Macau’s skyline, including the Wynn
By Steve Beauregard
“We are the biggest gaming company in the world, but we are not in the most important gaming market because when that opportunity came, we missed it.”
– Gary Loveman
Macau is a Chinese province located off the coast in the south east part of the country, about 25 miles across the bay from Hong Kong. Nobody would have ever heard, nor cared about this non-descript piece of land if not for this little tidbit:
In 2014, it had $44 billion in gambling revenues.
If that doesn’t mean anything to you, then imagine how much the the Las Vegas Strip makes. Picture the thousands of expensive hotel rooms, glossy casinos, shows, restaurants, attractions and millions of annual visitors, and the seemingly unlimited amount of money thrown around in that desert oasis.
Macau’s gaming revenues are seven times that of the Las Vegas Strip.
Although it has had gambling since 1962, Macau started making noise in the worldwide gaming market in 2001, when the Chinese government decided to end Stanley Ho’s 40 year monopoly on Chinese gambling.
The government opened up the lucrative Macau market, offering six gaming licenses up for bid that other companies, including foreign operators, could attempt to acquire.
Yet Caesars, (then called Harrah’s Entertainment) never submitted an application to bid. Presumably, as the company’s Chief Operating Officer at the time, Gary Loveman would have been a major player (if not THE decider) in this colossal mistake.
Instead, Caesars was left watching, as the Las Vegas Sands Corporation (owners of the Venetian and Palazzo in Las Vegas), opened up the Sands in Macau, then later the Macau Venetian. Steve Wynn saw Macau’s potential as well, and his company was one of the first recipients of the coveted gaming licenses. MGM Resorts got into the act as well, while Caesars Entertainment focused their efforts on domestic markets, such as, ahem, Atlantic City.
While then-Harrah’s failure to bid on a Macau license in 2001 seems like a business fiasco of the first order, what they did next was even more puzzling.
Just a few years later, in 2006, Caesars Entertainment and Gary Loveman (now as CEO), turned down a deal to buy Wynn’s Macau sub-license.
It is not exactly clear why Loveman didn’t want to have a presence in a town that offers the only legal gambling outlet for 1.3 billion gambling-loving Chinese. The decisions, however to not invest in Macau in 2001 and 2006 means Loveman and Caesars Entertainment are credited with having made the biggest mistake in the history of casino management. Twice.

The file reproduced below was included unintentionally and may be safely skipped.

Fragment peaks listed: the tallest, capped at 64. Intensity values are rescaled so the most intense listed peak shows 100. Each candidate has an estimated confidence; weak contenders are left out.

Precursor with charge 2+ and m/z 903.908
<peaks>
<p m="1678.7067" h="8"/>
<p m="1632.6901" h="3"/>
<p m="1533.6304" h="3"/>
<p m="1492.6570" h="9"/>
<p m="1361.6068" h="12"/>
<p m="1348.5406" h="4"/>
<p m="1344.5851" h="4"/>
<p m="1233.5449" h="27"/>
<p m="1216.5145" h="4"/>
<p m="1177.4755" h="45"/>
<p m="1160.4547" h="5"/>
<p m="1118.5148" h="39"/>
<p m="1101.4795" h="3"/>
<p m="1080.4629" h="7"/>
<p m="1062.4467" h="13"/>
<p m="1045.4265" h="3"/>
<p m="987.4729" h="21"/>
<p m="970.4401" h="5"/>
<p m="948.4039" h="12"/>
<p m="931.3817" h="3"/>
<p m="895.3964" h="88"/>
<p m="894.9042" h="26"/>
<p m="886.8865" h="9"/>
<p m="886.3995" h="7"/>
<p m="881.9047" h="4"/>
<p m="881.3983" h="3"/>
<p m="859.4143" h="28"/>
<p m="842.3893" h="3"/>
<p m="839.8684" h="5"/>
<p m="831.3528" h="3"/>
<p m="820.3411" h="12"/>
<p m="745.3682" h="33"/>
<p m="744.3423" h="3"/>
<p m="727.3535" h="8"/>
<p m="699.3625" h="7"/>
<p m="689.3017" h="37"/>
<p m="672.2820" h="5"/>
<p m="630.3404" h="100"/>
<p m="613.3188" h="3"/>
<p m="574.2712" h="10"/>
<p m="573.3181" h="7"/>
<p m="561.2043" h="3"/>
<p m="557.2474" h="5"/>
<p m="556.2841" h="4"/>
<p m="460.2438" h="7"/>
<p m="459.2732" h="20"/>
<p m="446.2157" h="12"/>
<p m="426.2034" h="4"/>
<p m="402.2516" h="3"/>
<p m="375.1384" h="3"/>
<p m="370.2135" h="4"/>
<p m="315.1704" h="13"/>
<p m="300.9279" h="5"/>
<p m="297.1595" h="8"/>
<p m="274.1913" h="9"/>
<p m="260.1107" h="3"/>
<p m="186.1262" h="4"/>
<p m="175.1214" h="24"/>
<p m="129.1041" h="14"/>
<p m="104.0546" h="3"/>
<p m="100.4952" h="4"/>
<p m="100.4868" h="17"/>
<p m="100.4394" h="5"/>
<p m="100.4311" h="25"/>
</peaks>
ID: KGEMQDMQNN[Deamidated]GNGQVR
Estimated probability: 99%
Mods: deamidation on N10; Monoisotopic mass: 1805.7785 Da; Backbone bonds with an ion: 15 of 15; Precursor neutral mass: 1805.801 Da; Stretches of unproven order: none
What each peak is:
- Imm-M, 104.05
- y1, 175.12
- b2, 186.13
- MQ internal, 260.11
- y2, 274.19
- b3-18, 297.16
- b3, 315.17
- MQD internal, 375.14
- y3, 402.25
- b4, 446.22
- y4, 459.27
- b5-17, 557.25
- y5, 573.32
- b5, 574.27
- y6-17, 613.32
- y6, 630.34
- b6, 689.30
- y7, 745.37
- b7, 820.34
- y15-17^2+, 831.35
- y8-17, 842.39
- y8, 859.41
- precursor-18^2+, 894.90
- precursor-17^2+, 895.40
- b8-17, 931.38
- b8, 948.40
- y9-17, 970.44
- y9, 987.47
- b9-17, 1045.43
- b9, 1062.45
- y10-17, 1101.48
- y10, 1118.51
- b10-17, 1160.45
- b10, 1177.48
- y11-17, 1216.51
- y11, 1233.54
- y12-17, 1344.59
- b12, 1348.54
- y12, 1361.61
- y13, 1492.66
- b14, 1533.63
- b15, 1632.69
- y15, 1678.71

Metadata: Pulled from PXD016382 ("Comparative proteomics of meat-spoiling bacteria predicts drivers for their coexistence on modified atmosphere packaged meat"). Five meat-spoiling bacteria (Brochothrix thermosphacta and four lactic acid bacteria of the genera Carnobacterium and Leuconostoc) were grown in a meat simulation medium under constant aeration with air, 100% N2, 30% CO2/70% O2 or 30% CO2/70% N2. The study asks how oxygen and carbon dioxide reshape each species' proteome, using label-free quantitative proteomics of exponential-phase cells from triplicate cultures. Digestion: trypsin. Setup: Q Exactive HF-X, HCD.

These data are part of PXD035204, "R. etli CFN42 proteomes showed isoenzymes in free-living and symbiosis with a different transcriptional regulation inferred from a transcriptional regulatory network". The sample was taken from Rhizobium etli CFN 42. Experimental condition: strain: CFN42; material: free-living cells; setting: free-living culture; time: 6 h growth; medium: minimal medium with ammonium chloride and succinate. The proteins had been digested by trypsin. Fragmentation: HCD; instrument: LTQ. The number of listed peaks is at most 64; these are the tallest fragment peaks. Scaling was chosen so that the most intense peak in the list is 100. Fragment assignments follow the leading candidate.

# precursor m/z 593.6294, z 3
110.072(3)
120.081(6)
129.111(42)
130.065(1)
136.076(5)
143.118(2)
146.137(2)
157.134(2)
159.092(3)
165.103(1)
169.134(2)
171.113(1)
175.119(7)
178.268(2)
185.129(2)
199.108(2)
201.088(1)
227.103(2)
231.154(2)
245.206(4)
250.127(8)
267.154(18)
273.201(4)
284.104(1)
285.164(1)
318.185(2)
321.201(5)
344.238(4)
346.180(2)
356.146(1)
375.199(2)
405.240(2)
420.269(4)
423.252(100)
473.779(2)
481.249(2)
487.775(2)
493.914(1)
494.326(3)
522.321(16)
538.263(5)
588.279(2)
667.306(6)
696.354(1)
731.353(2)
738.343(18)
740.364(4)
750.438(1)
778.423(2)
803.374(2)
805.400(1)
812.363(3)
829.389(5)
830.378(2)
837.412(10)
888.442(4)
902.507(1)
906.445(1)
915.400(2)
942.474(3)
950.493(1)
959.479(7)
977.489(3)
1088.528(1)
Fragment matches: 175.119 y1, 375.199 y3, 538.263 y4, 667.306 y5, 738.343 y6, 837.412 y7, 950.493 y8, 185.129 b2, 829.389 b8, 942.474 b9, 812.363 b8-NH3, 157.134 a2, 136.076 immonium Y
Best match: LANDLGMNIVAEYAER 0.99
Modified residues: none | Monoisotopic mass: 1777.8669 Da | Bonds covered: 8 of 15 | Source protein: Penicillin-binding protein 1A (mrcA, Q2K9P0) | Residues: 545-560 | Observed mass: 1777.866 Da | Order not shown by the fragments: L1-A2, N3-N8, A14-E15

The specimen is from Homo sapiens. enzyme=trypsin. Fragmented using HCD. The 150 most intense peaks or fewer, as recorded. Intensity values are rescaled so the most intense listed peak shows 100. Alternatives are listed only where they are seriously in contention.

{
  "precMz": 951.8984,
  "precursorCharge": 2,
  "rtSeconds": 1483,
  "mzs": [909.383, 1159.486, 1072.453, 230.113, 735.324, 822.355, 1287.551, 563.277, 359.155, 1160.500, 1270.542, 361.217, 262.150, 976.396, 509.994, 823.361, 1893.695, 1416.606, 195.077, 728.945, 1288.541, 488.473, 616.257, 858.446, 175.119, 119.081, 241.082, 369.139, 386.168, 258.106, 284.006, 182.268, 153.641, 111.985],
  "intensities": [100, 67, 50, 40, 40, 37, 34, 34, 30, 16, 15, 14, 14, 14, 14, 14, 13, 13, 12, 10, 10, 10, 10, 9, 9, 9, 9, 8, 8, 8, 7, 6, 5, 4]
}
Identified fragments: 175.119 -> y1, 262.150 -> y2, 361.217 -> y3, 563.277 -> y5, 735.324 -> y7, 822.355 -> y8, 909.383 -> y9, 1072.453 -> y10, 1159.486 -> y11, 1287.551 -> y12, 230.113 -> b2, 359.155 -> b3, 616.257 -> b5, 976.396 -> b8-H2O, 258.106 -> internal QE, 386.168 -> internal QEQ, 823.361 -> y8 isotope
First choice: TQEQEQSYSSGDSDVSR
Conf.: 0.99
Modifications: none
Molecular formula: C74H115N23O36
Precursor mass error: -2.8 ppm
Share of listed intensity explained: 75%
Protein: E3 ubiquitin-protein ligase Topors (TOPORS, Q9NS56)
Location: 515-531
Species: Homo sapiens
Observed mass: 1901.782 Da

How big was this mistake? Look at Las Vegas Sands. It’s now the biggest gaming company in the world. It had $13.8 billion in total revenue in 2013. 64% of which came from Macau.
It’s not exactly a direct comparison, but that’s $8.8 billion in revenue that Caesars potentially missed out on. And that’s just in one year.
Perhaps a clearer example: in 2013, MGM Resorts had over $3 billion in revenue from Macau. That same year, Caesars posted an-after tax loss of $3 billion.
In a rare moment of humility, Loveman said this to a crowd of admiring Stanford M.B.A. students in September of 2013:
“We missed Macau. The Macau licenses. There were six of them that became available. There was really only one I had a shot at. I blew it.”
Failure to invest in Macau, (not once, but twice), directly led to Caesars’ eventual bankruptcy. The decision not to participate in the world’s most profitable gaming market can be described as nothing short of business malpractice.
When the financial crisis hit in 2008, visitor numbers to Las Vegas fell precipitously, remaining so for a few years afterwards. Yet while MGM Resorts, Las Vegas Sands Corporation and Wynn Resorts had Macau’s non-stop enormous profits to fall back upon, Caesars Entertainment was left holding on for its financial life.
All because of Loveman’s inability to take a chance on the emerging Macau market.
In 2010, Loveman shared with Bloomberg.com his regrets about Macau:
“You had to have a kind of intuitive courage and I am not well suited to those kinds of decisions. Big mistake. I was wrong, I was really wrong.”
It must not have taken Loveman long to realize the magnitude of the Macau fiasco, as Caesars made a desperate attempt to worm their way into the market by purchasing a 175 acre Macau golf course, with the hopes of convincing the government to issue them a license.
The Sands Hotel and Casino in Macau
After it was made clear there would be no more gaming licenses issued, Loveman, who had purchased the land for $578 million, sold it for $438 million in 2013, making Caesars Entertainment the only casino company that figured out a way to LOSE money in Macau.
“This is a painful experience” said Loveman, of having to forever surrender a chance at the cash cow that is Macau.
Painful indeed. On January 14th, 2015, Caesars Entertainment’s largest operating unit declared bankruptcy.
Less than a month later, on February 13, 2015, The Las Vegas Sands Corporation announced that its Macau properties made a profit of $2.55 billion in 2014. (Photos courtesy of Ronald Un and Ming-yen Hsu (bottom photo) via Flickr).